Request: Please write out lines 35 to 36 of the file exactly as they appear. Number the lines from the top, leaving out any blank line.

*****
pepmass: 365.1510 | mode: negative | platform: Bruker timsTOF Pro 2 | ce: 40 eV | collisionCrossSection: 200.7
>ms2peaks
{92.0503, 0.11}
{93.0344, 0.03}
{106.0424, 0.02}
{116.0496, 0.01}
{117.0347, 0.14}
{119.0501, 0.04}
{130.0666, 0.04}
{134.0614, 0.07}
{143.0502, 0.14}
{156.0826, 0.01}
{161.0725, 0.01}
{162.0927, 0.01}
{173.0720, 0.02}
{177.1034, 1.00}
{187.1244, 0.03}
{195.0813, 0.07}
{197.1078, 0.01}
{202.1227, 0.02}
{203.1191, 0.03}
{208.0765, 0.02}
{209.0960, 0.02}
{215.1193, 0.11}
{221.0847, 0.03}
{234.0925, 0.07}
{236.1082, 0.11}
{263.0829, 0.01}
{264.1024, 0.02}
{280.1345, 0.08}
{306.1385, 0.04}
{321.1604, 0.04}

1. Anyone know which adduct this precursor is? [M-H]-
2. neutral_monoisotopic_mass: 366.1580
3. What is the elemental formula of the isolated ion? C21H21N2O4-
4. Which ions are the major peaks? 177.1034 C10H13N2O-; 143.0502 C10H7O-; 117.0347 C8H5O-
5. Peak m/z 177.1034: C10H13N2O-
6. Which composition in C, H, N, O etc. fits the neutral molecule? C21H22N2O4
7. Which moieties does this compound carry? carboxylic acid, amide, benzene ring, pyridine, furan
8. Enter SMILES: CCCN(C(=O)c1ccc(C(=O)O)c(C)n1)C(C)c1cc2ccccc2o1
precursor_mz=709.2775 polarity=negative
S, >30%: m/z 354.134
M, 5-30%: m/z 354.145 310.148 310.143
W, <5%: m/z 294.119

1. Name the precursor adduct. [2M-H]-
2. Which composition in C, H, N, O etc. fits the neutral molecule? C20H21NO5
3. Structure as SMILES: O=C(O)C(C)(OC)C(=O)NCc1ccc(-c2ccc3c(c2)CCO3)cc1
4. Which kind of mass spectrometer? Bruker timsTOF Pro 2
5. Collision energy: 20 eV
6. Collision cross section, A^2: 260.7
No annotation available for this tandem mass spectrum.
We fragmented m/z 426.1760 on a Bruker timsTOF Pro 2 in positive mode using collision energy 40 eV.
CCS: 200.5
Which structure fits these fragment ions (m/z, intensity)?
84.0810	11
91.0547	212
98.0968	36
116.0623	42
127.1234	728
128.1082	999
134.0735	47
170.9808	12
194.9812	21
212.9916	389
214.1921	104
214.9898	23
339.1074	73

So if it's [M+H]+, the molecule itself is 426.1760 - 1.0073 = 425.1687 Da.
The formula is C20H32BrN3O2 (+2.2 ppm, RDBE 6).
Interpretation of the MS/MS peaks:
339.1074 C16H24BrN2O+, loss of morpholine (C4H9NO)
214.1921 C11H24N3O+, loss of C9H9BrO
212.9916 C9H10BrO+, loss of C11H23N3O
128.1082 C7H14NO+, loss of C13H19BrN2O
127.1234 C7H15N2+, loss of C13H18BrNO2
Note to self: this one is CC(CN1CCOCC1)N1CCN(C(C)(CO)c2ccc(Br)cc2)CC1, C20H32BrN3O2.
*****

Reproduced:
3. What is the elemental formula of the isolated ion? C21H21N2O4-
4. Which ions are the major peaks? 177.1034 C10H13N2O-; 143.0502 C10H7O-; 117.0347 C8H5O-